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October 13, 1985 | From Times Wire Services
The Immigration and Naturalization Service cannot enter workplaces to look for illegal aliens without a search warrant or the employer's permission, a U.S. district judge in San Jose has ruled. Judge Robert Aguilar's decision Friday came in response to a class-action suit filed in August, 1982, against the immigration service after California factories were raided as part of a nationwide operation called "Project Jobs."
January 30, 1985 | DON A. SCHANCHE, Times Staff Writer
Pope John Paul II on Tuesday challenged what he called the disproportionate rewards going to capitalist managers, as opposed to those going to workers. The Pope issued the challenge during a Mass in Venezuela's most progressive industrial town before he crossed the South American continent from the Atlantic to the Pacific to begin the second leg of his current pilgrimage in Ecuador.
October 24, 1995
I read, with great interest, Jeremy Rifkin's article, "What's a Worker Worth in a Workless World?" (Commentary, Oct. 11). As a business strategy consultant who has spent the last 15 years advising corporate clients on adaptations to technology, I very much agree with Rifkin. Largely because of technology, we are quickly becoming a nation of haves and have-nots. The haves possess the information, knowledge and education to deal with technology. They're advancing. The have-nots lack the information, knowledge and education to deal with technology.
July 12, 2000
Regarding "Cruise, They Said," by Lynn O'Dell (June 21): I read the article about cruising and car clubs with great interest, and when finished, I was left with a nagging question: I wondered how you had managed to talk about street rods, Miatas and other neat vehicles and the clubs associated with them, and neglected to even mention the car that started the whole thing. In 1953 a phenomenon began that today includes hundreds of clubs and thousands of members with national and international affiliations.
May 1, 2013 | By Emily Alpert
Reeling from the deadly collapse of a building packed with thousands of factory workers, Bangladeshi laborers rallied Wednesday, marking May Day with renewed calls for workplace safety. The death toll steadily swelled in the aftermath of the disaster last week and continued to grow Wednesday as more bodies were pulled from the rubble, reaching 412 people killed in the collapse, according to theĀ  Bangladesh Sangbad Sangstha national news agency. Outrage over the disaster spilled into May Day, an annual holiday meant to champion the rights of workers worldwide.
They may have bigger cars, larger apartments or new VCRs but, a year after winning a share of a $41-million jackpot, 19 of 21 factory workers are still working on an assembly line. "We're not poor, but we're not millionaires," said Kevin Fleming. The men, from 14 countries, had pooled their money and wound up with one of three winning tickets in the Aug. 21, 1985, New York state lottery drawing, which had a jackpot of $41 million to be paid out over 20 years.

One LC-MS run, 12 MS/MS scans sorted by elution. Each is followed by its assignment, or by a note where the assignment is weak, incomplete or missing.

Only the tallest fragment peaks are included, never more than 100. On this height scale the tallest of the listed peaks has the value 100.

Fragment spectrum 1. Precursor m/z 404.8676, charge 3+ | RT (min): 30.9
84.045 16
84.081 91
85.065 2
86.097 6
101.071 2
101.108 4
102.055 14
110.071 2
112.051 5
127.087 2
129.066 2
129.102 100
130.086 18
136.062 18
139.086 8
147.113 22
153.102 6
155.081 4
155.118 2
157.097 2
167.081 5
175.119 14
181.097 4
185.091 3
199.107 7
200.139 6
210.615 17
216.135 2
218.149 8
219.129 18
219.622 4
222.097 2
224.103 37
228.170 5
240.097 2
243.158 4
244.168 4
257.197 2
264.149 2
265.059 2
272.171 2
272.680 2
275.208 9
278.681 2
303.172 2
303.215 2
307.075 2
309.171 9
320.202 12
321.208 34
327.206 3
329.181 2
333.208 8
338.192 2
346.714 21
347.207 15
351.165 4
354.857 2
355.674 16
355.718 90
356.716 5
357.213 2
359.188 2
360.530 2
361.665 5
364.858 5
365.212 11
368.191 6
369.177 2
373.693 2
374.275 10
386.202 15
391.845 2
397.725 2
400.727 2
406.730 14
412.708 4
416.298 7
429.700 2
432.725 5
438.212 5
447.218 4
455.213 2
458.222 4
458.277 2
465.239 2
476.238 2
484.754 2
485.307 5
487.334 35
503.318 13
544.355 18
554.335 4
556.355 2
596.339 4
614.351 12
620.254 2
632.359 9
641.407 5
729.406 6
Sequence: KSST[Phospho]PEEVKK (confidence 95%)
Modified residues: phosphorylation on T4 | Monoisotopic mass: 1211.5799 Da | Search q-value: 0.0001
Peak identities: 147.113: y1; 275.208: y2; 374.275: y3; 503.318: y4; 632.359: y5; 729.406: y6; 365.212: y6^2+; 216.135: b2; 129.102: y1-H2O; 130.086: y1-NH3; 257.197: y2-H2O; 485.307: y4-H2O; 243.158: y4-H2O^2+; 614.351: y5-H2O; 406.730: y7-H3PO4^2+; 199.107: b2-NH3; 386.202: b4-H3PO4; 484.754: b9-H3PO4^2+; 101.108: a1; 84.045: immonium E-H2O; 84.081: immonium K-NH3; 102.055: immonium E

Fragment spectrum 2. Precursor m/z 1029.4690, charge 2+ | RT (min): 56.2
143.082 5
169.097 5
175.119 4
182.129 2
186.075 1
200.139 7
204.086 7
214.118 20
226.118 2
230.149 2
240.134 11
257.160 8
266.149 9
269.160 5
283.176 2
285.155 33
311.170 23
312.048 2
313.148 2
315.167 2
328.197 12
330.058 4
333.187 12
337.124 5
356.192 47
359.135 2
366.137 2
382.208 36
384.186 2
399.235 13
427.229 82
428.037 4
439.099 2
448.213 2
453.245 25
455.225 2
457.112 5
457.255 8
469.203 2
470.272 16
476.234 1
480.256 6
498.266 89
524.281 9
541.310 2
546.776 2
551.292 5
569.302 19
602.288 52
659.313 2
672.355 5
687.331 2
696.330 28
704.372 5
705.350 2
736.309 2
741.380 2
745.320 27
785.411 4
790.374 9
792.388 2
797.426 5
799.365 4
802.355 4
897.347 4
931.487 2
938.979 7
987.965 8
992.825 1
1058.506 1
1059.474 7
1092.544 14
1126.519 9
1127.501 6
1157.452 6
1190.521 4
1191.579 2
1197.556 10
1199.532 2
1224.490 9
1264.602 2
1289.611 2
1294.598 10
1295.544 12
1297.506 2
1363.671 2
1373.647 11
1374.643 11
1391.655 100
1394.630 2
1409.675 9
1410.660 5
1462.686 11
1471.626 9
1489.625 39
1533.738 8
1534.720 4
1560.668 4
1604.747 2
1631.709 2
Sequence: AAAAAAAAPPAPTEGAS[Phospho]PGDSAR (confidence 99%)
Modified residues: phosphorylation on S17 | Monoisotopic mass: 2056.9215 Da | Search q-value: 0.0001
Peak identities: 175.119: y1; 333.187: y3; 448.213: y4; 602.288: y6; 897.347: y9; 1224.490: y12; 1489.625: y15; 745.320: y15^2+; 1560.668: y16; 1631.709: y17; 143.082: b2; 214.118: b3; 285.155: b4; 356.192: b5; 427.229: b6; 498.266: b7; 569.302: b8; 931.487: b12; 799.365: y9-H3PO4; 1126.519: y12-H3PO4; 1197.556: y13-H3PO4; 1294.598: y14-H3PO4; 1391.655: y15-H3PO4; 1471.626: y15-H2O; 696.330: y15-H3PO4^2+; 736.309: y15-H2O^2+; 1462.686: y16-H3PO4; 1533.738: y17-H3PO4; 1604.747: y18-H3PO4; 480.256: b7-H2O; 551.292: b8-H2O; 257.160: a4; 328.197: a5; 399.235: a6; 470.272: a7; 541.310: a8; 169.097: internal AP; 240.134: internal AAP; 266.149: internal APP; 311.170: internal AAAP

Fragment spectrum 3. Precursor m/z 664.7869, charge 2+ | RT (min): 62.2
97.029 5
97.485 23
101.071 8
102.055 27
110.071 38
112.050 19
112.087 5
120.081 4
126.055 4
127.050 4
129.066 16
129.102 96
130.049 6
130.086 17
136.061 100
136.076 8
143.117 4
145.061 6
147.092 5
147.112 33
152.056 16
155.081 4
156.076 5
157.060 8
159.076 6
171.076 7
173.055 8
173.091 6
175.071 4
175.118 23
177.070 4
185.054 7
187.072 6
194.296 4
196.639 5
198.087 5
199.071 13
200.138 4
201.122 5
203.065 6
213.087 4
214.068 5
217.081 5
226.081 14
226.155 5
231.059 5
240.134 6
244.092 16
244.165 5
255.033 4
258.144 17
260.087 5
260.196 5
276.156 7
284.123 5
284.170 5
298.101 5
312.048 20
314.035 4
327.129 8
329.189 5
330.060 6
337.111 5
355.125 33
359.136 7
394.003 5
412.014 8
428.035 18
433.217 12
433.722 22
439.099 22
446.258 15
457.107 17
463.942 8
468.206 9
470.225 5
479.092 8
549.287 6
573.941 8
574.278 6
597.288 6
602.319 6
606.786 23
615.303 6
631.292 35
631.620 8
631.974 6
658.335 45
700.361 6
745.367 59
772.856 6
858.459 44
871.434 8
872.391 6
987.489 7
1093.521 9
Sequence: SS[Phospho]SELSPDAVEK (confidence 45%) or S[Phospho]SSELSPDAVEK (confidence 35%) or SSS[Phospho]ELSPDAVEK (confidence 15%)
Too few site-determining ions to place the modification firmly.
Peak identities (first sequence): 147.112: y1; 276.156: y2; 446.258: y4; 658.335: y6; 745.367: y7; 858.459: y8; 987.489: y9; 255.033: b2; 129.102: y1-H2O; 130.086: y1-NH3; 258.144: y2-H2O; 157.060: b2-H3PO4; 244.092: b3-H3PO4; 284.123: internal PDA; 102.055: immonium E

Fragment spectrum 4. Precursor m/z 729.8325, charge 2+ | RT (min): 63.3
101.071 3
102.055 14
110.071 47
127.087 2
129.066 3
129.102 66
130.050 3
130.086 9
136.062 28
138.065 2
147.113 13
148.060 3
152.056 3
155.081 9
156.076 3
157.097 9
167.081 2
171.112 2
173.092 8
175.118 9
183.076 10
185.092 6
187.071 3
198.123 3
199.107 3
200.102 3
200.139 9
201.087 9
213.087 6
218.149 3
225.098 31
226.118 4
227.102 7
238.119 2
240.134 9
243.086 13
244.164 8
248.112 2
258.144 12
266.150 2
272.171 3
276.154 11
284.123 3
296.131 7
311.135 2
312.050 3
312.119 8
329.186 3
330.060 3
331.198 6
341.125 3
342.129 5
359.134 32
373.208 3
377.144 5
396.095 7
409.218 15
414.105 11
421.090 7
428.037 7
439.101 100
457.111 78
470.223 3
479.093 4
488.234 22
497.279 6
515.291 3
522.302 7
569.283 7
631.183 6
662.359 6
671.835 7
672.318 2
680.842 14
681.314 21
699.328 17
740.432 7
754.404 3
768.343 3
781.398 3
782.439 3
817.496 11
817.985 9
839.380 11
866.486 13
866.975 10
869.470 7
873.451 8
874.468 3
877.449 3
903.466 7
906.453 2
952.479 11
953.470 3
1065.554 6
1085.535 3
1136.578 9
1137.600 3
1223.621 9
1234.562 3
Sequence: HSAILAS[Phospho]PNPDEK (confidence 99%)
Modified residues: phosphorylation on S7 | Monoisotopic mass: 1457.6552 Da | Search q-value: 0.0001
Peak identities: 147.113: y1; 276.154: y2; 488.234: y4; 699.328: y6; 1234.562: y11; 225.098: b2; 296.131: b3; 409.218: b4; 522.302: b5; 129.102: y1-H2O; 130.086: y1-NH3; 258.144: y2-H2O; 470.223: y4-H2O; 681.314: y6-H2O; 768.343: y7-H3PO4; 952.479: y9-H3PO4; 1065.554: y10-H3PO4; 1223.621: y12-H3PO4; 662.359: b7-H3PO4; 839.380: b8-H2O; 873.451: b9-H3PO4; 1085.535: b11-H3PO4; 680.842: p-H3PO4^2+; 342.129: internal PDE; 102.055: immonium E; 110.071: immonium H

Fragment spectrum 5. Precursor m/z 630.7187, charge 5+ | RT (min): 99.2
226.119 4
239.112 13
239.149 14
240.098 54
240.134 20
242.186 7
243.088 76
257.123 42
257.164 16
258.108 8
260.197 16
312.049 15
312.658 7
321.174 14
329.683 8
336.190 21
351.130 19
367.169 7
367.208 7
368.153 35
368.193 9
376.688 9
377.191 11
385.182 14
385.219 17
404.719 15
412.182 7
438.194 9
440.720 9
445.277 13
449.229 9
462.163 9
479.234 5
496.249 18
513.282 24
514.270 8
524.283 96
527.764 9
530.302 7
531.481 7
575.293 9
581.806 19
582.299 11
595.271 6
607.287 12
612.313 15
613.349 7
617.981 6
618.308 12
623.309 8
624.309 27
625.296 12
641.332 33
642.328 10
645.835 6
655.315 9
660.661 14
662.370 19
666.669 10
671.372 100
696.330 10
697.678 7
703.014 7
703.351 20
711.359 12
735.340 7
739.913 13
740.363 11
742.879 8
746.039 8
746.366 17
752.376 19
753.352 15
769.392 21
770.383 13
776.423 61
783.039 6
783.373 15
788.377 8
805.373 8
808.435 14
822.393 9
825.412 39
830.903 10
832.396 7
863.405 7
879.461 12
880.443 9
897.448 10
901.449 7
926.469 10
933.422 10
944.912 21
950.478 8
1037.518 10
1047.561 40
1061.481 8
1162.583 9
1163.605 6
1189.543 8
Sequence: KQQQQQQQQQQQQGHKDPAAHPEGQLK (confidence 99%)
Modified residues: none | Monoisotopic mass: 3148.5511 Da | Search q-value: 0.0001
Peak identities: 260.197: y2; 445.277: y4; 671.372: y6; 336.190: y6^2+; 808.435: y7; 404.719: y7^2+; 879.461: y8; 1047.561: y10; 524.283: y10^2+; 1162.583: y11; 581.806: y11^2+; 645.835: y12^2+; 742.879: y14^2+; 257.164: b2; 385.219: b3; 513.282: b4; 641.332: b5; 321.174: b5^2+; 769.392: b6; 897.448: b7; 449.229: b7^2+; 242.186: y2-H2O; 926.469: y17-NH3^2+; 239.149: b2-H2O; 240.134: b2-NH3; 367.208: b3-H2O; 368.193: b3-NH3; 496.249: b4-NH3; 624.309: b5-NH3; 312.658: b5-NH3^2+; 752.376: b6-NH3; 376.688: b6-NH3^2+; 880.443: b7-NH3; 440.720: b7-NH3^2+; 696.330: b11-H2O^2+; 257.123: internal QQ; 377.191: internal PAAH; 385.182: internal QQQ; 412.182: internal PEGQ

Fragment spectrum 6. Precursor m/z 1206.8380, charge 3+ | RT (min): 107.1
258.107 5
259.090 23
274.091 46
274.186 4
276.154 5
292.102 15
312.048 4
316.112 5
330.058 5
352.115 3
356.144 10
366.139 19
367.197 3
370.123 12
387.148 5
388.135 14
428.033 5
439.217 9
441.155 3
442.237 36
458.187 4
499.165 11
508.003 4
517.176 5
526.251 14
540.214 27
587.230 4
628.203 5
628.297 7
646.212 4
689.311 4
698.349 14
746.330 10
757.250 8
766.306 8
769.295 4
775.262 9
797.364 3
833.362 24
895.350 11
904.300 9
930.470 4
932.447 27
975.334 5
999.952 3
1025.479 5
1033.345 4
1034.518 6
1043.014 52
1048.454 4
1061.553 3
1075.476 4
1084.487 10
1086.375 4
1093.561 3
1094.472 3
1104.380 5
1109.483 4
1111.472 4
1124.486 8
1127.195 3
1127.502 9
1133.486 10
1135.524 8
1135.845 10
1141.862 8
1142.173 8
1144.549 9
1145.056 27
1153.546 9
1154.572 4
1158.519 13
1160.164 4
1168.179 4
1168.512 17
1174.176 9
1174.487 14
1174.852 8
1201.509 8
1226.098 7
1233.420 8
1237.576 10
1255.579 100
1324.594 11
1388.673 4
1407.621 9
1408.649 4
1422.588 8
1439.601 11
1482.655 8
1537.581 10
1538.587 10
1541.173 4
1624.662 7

Los Angeles County Supervisor Gloria Molina plans to introduce a resolution next week asking that officials consider restoring an industrial health program that critics say would benefit Latinos and others who toil in factories countywide, Molina's spokesman said Friday. Responding to a Times report on Latino factory workers, Molina "found it deplorable that government has turned its back on workers under the guise of budgetary constraints," spokesman Robert Alaniz said. Los Angeles County had an industrial health unit but dismantled it amid budget concerns more than 10 years ago--in apparent violation of state law, The Times found.
FMC Corp.'s farm-chemical business is humming. The result is that Allen Bailey worked all but four days between November and June--including weekends, including Christmas, including the first anniversary of his wedding to Sharon Bailey. Sixty-hour, seven-day workweeks are standard for the chemical technician. At least twice a month he works 16 hours straight.
December 3, 2006 | P.J. Huffstutter, Times Staff Writer
After spending most of his working life on an assembly floor at Ford Motor Co., Harold Jackson wasn't expecting many offers as he trudged into a job fair at the union hall. Here he was, a 40-year-old factory worker in a state that has lost about 110,000 auto jobs over the last six years. But John Riddle, a recruiter for CSX Transportation Inc., pressed forward out of the crowd to shake his hand. "Ever thought about moving to the East Coast? Ever wanted to be a train conductor?"
January 12, 2012 | By Jerry Hirsch, Los Angeles Times
The U.S. auto industry plans to add thousands of jobs this year as sales continue to rebound and automakers look to produce more cars in the United States to sidestep currency woes overseas. The growth in domestic manufacturing is coming as U.S. auto sales are recovering from historic lows during the recession. "The yen, the euro, all the currencies that affect the manufacturers' balance sheets, except for the dollar, are in flux. So the only way to hedge is to build where you sell," said Rebecca Lindland, an analyst with IHS Automotive.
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